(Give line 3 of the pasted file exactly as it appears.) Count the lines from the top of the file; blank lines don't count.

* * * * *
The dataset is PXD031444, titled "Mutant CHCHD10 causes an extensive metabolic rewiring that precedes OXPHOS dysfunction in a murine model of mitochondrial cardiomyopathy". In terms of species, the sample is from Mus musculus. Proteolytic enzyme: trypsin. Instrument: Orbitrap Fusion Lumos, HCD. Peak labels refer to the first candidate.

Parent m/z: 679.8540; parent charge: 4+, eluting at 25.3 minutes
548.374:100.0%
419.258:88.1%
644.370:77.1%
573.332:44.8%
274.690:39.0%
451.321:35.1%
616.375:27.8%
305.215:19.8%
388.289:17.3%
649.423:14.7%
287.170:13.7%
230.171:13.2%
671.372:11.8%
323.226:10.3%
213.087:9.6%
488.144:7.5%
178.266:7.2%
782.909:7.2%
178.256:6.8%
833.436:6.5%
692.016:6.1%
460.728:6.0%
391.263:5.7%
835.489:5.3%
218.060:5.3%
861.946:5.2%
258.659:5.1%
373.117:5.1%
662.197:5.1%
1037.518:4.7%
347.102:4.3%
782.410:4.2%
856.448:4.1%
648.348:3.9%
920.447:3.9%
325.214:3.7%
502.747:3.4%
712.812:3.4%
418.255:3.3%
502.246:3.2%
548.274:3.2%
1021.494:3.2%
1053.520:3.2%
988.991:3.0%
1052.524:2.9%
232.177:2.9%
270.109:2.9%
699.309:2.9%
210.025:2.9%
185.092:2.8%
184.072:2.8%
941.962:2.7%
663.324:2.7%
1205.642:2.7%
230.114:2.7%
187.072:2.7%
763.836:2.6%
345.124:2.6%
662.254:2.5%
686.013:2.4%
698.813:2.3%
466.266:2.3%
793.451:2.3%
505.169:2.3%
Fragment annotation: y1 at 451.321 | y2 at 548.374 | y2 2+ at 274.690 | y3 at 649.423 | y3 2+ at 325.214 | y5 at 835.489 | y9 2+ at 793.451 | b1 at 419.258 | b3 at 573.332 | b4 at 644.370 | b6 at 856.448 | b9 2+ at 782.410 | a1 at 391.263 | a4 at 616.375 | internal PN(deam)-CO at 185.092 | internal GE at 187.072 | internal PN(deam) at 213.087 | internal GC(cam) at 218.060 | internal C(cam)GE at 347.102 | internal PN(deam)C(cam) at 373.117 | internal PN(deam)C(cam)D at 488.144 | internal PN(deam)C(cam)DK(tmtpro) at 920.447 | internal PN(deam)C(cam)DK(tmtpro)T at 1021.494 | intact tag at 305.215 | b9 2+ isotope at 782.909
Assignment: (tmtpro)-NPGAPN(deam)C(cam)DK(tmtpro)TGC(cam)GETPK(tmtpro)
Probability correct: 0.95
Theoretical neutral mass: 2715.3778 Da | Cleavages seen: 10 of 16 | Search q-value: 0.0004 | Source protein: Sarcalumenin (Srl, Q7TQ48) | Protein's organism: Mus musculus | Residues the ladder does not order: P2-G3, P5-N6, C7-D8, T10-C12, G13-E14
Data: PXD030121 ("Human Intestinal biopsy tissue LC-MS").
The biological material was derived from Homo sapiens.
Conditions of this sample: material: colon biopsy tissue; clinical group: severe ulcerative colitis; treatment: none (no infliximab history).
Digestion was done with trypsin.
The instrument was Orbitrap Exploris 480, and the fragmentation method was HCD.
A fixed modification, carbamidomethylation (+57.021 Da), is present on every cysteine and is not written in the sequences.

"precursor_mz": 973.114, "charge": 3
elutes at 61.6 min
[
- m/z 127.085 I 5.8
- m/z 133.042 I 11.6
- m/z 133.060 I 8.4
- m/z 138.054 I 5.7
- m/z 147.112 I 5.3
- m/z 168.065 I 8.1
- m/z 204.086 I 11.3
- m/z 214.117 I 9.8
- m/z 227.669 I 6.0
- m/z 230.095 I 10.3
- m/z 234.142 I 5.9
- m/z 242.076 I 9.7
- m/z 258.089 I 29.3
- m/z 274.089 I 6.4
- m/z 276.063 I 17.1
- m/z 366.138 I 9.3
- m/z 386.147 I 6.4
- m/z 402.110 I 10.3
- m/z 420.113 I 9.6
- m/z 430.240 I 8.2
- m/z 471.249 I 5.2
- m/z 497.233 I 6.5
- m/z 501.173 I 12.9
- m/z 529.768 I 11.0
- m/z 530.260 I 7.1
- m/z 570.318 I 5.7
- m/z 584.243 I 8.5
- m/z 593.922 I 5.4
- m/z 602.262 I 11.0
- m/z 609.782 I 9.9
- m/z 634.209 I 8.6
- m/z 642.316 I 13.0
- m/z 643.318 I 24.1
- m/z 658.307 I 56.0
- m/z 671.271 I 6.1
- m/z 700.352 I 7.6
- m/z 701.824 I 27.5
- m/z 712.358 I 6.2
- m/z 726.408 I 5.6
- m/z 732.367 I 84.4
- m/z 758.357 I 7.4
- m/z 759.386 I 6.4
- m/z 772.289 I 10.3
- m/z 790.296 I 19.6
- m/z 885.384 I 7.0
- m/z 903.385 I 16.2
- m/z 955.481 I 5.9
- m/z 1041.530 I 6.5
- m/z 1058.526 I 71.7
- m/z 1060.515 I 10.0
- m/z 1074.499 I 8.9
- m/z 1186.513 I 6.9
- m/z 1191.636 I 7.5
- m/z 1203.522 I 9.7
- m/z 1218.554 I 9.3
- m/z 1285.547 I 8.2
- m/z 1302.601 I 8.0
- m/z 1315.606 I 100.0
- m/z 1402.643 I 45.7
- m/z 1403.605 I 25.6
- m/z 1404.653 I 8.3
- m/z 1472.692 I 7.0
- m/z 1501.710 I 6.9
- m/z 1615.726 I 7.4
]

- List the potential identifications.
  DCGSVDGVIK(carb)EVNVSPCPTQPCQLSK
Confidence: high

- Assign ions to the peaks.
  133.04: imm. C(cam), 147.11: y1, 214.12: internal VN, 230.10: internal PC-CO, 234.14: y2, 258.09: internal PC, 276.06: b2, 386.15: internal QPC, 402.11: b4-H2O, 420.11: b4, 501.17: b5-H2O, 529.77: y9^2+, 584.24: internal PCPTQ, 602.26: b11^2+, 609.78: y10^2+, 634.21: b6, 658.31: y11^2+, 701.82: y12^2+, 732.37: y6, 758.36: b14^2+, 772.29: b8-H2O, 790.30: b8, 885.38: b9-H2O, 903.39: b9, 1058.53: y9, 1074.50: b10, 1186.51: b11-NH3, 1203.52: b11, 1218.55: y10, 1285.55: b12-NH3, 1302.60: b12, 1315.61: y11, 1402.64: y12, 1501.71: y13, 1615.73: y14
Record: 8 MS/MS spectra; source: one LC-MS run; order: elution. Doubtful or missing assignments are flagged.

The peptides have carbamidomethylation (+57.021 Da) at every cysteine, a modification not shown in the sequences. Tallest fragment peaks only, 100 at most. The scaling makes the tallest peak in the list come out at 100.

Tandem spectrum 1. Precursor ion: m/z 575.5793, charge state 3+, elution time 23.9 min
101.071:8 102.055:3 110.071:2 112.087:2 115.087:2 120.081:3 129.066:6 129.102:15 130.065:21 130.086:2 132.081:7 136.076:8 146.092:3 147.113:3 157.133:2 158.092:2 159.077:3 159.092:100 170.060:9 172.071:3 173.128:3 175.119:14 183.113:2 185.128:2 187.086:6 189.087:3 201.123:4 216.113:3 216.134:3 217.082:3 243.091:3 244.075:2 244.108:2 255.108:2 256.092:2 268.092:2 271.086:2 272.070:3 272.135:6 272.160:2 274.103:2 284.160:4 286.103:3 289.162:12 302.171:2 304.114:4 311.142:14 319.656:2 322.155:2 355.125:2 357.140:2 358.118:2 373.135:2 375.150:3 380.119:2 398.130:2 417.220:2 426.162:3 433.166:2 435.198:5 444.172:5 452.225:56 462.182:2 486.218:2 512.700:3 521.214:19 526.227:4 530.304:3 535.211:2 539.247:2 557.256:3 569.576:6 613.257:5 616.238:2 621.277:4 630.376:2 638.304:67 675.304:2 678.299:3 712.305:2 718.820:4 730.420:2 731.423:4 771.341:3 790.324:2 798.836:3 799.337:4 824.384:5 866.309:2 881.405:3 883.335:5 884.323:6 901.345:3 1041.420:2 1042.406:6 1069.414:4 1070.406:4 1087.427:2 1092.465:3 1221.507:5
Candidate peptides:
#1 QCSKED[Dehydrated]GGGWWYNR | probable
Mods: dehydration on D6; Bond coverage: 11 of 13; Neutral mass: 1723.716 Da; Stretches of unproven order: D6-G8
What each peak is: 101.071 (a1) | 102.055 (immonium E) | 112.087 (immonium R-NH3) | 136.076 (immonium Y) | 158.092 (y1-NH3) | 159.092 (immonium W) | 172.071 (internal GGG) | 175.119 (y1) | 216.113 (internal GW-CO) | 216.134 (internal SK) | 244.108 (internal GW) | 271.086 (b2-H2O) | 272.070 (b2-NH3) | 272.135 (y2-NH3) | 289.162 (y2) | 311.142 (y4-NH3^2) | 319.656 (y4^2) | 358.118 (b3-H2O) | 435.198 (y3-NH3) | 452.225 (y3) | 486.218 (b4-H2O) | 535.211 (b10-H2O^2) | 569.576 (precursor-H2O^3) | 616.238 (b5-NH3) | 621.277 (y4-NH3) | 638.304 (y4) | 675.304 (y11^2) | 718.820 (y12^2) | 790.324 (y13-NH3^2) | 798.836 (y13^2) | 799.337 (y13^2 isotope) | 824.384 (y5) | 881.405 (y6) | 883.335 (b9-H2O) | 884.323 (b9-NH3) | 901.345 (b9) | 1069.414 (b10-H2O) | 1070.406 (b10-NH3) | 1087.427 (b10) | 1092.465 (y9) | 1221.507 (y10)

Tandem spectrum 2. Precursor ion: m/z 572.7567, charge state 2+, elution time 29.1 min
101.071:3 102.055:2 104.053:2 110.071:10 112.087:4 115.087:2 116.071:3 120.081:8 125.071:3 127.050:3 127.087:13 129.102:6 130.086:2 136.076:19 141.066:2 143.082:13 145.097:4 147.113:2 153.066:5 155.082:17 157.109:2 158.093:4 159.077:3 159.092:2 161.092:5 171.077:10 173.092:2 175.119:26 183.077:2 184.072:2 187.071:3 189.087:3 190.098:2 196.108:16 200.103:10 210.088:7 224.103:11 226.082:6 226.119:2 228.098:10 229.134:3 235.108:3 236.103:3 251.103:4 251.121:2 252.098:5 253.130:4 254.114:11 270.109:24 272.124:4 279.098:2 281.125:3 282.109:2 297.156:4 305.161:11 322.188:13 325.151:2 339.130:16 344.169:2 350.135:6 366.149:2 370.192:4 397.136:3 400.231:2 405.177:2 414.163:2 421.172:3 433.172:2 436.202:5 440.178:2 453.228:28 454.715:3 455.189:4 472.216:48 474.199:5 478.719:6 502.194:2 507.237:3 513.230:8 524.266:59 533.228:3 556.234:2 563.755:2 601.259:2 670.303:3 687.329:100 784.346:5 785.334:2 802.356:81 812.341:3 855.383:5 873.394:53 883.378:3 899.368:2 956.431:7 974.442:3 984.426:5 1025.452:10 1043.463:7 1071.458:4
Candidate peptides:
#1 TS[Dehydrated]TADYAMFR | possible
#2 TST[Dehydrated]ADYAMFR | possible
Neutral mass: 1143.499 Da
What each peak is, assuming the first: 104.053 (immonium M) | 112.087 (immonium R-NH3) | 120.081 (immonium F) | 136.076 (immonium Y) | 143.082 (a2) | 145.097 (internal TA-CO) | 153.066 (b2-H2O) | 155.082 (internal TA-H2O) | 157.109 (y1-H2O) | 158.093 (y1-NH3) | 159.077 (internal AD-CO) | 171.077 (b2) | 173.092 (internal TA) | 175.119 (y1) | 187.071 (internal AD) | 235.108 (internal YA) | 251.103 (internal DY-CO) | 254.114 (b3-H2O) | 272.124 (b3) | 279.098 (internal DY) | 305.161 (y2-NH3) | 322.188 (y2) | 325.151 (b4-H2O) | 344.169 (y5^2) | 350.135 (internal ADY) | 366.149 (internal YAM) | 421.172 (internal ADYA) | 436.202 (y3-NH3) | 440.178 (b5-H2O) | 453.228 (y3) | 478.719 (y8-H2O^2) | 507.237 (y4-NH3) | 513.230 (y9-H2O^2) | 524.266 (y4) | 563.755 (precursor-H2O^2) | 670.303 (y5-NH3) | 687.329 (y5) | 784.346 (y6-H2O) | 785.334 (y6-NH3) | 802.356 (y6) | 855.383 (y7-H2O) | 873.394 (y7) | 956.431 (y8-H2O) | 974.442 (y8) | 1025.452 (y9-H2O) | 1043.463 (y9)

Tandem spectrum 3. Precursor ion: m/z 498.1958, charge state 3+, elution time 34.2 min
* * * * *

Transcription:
548.374:100.0%